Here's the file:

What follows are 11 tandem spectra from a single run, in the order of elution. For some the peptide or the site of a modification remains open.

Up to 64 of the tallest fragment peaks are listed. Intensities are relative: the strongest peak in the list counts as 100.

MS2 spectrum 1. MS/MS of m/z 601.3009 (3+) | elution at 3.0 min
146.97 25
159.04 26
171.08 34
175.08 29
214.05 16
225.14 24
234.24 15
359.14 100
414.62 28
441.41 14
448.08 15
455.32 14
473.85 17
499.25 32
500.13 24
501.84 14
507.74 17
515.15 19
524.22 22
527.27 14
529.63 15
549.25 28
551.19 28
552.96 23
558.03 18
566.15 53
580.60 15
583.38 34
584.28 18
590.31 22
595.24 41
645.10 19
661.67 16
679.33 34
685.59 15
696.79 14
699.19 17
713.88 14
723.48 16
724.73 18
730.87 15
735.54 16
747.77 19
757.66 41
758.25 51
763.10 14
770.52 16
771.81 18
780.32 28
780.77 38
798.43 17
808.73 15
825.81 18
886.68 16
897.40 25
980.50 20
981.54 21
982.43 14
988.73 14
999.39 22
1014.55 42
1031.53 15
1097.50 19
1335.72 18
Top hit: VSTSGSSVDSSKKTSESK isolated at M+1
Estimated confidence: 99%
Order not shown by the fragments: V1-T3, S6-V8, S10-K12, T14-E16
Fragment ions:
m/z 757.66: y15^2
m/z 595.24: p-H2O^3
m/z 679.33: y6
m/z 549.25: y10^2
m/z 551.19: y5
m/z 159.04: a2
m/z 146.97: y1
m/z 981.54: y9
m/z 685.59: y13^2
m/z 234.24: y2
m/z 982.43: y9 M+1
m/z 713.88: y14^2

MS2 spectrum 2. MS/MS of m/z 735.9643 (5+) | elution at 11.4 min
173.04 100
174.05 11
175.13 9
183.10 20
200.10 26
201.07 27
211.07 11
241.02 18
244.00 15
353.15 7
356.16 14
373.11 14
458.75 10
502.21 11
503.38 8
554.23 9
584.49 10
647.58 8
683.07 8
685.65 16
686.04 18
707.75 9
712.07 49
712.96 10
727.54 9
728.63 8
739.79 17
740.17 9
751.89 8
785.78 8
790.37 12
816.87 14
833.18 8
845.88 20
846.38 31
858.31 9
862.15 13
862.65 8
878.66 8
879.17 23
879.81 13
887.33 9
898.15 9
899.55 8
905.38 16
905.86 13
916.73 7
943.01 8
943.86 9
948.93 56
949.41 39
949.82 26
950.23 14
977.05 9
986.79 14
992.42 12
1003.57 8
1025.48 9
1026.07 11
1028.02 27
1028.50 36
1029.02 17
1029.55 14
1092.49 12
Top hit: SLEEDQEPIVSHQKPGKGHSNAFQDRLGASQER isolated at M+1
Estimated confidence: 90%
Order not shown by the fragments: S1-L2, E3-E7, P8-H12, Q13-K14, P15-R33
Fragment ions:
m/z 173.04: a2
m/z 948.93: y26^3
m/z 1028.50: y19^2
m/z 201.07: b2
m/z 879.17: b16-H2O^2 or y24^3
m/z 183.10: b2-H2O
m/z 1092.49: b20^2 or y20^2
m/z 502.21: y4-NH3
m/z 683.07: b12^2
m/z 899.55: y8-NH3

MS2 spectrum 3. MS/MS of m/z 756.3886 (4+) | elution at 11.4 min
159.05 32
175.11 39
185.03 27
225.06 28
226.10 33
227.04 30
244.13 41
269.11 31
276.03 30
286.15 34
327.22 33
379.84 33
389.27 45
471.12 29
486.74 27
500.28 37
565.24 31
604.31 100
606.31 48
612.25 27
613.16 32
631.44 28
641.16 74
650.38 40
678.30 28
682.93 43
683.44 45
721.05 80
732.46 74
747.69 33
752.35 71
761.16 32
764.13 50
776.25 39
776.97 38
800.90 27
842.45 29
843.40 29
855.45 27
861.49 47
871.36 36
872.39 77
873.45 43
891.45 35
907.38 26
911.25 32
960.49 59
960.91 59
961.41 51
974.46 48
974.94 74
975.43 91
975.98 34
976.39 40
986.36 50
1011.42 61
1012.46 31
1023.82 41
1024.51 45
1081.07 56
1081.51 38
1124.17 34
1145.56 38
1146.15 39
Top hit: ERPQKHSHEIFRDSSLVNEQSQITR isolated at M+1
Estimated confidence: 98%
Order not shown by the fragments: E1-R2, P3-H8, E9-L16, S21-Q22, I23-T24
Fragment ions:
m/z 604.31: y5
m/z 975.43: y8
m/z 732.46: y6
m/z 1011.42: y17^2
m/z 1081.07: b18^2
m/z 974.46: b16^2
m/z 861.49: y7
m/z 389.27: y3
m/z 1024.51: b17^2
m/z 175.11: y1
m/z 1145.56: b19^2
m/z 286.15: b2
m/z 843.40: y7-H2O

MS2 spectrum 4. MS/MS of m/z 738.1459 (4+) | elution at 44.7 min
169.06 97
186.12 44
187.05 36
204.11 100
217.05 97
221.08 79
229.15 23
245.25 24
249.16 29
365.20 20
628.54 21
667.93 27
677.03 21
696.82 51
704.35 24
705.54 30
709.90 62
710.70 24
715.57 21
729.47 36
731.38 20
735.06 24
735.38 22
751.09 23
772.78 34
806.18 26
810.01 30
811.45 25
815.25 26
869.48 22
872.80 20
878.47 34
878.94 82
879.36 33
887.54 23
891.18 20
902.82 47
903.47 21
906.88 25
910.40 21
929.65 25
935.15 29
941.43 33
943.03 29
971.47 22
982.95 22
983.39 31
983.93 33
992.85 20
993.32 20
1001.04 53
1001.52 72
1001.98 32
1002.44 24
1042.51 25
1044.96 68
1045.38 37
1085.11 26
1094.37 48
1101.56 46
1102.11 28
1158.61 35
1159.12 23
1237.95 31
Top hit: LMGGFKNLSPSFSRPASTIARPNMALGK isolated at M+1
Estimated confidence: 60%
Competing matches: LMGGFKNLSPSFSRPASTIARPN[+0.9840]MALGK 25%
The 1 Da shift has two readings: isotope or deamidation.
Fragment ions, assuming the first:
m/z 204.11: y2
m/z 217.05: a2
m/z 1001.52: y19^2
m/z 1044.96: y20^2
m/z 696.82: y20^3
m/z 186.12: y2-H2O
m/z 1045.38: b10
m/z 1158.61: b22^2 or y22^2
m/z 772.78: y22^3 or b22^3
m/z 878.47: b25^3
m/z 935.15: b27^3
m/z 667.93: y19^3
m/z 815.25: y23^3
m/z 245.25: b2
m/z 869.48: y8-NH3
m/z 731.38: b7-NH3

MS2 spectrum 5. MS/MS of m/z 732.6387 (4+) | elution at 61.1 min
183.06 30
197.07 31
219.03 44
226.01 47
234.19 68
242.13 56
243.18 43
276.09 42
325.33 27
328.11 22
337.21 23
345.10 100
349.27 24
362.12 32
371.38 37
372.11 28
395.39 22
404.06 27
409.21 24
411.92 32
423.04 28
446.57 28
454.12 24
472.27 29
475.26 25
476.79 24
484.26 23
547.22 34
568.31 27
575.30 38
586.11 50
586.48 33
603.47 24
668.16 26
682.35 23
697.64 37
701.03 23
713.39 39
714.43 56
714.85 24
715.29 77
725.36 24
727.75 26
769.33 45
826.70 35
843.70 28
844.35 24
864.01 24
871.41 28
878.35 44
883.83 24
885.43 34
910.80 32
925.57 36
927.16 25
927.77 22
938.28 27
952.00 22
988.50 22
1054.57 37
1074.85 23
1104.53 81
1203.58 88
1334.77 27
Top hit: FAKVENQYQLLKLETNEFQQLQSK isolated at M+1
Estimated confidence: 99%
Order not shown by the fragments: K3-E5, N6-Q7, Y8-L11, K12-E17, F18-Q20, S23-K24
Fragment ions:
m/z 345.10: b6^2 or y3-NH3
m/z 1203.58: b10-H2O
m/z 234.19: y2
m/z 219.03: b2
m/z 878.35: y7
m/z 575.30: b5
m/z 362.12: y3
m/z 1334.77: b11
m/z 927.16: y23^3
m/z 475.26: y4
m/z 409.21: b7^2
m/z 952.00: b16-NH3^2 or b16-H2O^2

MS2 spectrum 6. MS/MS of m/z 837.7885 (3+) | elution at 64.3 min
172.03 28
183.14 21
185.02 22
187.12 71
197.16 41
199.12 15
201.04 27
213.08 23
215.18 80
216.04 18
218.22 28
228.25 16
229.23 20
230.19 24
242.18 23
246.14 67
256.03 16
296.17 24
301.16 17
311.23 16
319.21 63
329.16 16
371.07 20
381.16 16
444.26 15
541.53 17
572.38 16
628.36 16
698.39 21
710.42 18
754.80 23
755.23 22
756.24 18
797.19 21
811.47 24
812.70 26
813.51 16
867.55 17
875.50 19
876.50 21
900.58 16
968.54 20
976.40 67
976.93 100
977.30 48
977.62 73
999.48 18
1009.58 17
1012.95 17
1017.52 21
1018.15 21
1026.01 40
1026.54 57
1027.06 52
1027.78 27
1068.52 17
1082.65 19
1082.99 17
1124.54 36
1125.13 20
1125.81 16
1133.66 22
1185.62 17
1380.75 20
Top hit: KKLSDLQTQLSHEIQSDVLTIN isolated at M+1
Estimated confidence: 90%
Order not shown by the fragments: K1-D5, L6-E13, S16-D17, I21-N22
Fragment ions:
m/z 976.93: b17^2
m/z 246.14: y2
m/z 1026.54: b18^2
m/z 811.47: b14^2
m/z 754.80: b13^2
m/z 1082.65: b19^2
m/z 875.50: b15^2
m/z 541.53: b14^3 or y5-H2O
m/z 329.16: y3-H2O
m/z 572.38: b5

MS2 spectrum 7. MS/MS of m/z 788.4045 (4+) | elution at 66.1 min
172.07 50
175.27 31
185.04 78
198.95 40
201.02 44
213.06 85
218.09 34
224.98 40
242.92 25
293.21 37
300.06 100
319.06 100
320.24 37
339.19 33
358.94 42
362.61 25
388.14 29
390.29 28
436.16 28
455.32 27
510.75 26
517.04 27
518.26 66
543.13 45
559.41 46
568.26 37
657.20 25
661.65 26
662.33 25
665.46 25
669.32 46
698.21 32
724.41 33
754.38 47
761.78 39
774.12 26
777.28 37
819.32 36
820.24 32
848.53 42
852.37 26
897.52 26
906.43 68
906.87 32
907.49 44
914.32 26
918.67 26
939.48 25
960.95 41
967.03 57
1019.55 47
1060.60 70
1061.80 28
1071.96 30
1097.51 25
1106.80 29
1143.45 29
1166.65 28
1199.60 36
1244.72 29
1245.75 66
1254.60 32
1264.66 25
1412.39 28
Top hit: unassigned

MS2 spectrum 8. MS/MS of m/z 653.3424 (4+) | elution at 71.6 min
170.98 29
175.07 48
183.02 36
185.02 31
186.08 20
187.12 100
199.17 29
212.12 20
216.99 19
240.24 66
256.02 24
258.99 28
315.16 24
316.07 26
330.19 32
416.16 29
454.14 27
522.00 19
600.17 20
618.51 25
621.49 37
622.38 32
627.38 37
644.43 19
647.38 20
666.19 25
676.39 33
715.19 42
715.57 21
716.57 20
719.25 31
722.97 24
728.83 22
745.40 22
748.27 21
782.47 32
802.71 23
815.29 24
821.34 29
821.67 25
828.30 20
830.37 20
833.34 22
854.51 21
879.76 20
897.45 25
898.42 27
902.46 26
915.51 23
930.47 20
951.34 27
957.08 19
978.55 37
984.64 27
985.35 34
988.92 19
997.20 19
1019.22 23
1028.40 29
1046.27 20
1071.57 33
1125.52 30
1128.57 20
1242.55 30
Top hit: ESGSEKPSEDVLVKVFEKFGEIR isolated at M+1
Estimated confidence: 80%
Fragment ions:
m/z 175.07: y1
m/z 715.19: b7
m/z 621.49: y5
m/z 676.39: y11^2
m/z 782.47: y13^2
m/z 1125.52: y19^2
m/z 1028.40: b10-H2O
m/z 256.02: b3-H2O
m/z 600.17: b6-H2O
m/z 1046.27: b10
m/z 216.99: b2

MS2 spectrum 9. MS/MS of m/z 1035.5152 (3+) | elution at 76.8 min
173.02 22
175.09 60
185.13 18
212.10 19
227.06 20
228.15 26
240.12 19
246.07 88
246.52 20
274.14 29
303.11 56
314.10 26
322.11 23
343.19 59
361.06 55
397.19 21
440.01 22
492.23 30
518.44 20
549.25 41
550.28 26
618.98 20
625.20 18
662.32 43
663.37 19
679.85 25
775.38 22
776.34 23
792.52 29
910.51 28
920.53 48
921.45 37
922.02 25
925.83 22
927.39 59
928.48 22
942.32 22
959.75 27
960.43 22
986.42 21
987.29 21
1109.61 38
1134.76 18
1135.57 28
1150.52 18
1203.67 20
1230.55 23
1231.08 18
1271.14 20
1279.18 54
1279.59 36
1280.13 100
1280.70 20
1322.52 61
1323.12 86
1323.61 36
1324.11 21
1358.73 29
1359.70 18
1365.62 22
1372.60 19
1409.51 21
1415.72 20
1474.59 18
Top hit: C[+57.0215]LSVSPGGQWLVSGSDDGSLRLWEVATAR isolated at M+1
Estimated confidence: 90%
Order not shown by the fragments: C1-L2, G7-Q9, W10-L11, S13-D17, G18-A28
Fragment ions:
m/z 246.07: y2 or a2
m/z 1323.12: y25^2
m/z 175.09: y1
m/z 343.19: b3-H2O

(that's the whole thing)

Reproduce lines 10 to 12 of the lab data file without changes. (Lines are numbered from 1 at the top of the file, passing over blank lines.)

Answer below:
234.24 15
359.14 100
414.62 28